#EndAlzheimers: ‘I Lost Two Grandparents to this Horrible Disease’

The world turned purple today in honor of #EndAlzheimers, an awareness campaign currently trending on Twitter. People were urged to wear the color and post to social media in support of research organizations attempting to better understand (and eventually cure) the disease.

Alzheimer’s is a neurodegenerative disease that slowly eats away certain brain functions. Sufferers may eventually lose the ability to speak or understand language. Gradually, bodily functions shut down, eventually resulting in death.

I spoke to a young woman in Memphis, Tennessee about her experiences with Alzheimer’s. Both her grandmother and great grandmother died of complications relating to the disease.

‘Her personality was unmatched.’

She shared her story with me via Twitter, under the handle @WhitWozniczka. I first asked her to describe her grandmother’s personality before she was afflicted with the disease.

‘At a year she was bedridden. At two years she was gone.’

I then inquired when she recognized the first signs of illness.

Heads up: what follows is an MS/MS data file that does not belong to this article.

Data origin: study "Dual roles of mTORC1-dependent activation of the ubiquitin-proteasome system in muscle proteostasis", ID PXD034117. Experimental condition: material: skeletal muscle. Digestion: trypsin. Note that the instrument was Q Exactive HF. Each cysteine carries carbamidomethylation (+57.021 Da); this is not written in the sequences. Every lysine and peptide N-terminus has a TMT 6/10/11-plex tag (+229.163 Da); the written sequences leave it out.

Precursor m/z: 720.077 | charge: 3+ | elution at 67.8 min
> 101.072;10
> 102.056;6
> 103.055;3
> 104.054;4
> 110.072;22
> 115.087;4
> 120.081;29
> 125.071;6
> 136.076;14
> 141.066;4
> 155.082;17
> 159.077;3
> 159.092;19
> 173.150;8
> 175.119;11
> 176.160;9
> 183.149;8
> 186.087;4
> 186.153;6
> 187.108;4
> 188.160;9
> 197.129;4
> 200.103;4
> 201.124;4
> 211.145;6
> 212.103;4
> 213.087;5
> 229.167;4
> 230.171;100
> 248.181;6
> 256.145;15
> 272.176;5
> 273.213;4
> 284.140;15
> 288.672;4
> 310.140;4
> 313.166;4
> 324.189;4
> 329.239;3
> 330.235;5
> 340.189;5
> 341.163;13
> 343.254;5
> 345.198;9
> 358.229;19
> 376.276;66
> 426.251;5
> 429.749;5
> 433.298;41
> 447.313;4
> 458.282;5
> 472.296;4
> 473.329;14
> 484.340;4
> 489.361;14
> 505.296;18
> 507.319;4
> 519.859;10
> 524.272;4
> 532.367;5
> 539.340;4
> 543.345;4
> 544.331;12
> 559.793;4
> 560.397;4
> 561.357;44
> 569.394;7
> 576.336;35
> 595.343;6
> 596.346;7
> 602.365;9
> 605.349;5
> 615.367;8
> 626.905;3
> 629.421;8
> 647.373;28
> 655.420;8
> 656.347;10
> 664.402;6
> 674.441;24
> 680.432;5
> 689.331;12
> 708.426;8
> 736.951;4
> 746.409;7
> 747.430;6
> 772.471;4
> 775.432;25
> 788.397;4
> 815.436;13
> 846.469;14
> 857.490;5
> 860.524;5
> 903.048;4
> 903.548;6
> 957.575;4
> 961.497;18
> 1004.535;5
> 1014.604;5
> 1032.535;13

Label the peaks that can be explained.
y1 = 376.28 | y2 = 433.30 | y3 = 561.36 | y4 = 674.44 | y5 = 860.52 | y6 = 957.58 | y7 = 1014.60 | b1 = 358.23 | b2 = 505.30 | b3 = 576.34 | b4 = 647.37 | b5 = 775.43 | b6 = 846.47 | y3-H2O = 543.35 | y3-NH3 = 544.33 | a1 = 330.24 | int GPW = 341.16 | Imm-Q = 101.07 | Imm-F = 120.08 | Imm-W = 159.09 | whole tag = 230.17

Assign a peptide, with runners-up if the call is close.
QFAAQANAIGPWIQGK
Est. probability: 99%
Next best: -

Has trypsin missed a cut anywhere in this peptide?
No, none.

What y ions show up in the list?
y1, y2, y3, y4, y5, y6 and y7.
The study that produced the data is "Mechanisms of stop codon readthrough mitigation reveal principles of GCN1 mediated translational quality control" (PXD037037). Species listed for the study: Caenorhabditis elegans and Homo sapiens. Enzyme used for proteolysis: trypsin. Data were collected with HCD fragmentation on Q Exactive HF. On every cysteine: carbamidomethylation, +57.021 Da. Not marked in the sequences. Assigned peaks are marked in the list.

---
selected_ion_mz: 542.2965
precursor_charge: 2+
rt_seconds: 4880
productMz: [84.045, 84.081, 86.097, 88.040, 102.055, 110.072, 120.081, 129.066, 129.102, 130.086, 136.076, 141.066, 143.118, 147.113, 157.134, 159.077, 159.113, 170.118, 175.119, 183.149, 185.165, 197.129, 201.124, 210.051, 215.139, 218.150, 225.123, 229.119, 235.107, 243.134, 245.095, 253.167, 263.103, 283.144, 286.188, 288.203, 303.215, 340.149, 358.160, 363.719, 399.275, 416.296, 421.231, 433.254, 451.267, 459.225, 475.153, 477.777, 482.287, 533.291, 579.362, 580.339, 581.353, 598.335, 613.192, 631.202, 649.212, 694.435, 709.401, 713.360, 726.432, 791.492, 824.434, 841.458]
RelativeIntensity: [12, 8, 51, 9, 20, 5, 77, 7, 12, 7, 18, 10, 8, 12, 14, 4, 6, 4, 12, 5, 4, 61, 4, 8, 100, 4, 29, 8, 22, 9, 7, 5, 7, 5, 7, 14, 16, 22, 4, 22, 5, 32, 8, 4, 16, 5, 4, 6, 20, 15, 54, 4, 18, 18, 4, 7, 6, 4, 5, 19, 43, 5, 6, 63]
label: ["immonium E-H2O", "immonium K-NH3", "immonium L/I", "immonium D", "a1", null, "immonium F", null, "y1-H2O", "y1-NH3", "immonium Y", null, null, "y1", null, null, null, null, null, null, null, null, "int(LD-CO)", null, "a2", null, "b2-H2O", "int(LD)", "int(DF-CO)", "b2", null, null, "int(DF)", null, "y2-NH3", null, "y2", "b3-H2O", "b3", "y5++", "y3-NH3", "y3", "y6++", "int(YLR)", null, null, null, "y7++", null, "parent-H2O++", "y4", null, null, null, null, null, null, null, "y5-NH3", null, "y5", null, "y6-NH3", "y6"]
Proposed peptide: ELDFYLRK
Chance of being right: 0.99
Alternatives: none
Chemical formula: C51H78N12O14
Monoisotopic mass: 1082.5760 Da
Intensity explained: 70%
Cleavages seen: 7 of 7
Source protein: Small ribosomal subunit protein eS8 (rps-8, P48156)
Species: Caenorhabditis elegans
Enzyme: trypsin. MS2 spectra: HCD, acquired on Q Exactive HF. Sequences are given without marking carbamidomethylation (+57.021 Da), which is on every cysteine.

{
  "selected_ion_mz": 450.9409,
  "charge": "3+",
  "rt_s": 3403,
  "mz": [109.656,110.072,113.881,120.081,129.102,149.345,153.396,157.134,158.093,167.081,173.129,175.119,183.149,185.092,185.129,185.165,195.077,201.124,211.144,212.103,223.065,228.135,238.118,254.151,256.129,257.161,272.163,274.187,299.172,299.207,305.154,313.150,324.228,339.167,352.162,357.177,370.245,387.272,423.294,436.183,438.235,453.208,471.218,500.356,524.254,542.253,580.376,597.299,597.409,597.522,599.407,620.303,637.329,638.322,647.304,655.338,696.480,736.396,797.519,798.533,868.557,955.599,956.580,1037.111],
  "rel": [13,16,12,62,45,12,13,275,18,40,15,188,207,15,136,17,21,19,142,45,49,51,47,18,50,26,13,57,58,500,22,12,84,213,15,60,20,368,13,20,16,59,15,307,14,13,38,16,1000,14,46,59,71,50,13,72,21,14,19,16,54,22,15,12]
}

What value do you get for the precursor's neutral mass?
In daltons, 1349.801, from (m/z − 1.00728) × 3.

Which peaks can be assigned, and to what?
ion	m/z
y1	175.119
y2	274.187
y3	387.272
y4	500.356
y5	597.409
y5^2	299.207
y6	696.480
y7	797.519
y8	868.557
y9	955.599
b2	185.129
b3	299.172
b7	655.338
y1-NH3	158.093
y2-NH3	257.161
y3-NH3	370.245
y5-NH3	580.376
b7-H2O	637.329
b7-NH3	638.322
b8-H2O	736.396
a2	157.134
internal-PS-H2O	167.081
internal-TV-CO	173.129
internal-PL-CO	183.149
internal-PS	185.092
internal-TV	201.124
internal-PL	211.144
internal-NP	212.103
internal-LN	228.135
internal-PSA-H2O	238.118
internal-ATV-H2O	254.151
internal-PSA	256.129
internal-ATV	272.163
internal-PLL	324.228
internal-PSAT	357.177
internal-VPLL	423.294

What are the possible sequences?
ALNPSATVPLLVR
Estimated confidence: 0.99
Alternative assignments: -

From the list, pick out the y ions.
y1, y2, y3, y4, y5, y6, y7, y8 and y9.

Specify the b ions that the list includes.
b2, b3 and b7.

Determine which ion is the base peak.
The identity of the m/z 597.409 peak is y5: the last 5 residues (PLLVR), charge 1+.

“That was the first red flag for us.” She adds.

One of the first Alzheimer’s symptoms to present itself is sudden short-term memory loss. Mental and bodily degeneration follows soon afterward.

The average life expectancy of someone diagnosed with Alzheimer’s is just six years, but many don’t survive their third.

She then spoke about her great grandmother, who she describes being particularly close to.

“My great grandmother was quite different.” She said. “Hers didn’t set in until she was about 70-something.”

“She was as sassy as the day was long”

“She used to sew all of my clothes. She sold Pecan Pralines. She was from New Orleans and she was as sassy as the day was long.

Every morning she left her room once in her PJ’S to get coffee. Came back out in full clothing. Hair, makeup. Shoes to match.

She could make a shoe round a corner and knock you out. She would sing and dance with me. She loved to sing and dance. She drove from Memphis to pick me up from North Carolina because I wanted her too. I was 4. I spent every day with her.”

I asked her how her great grandmother’s diagnosis affected her.

“Always know that they love you, even when they can’t remember your name.”

For families and friends of people diagnosed with Alzheimer’s, she had this advice:

I want to take the time to thank @WhitWozniczka for the frank and heartfelt conversation.

We asked The Alzheimer’s Association what we can do to #EndAlzheimers. They responded via Twitter.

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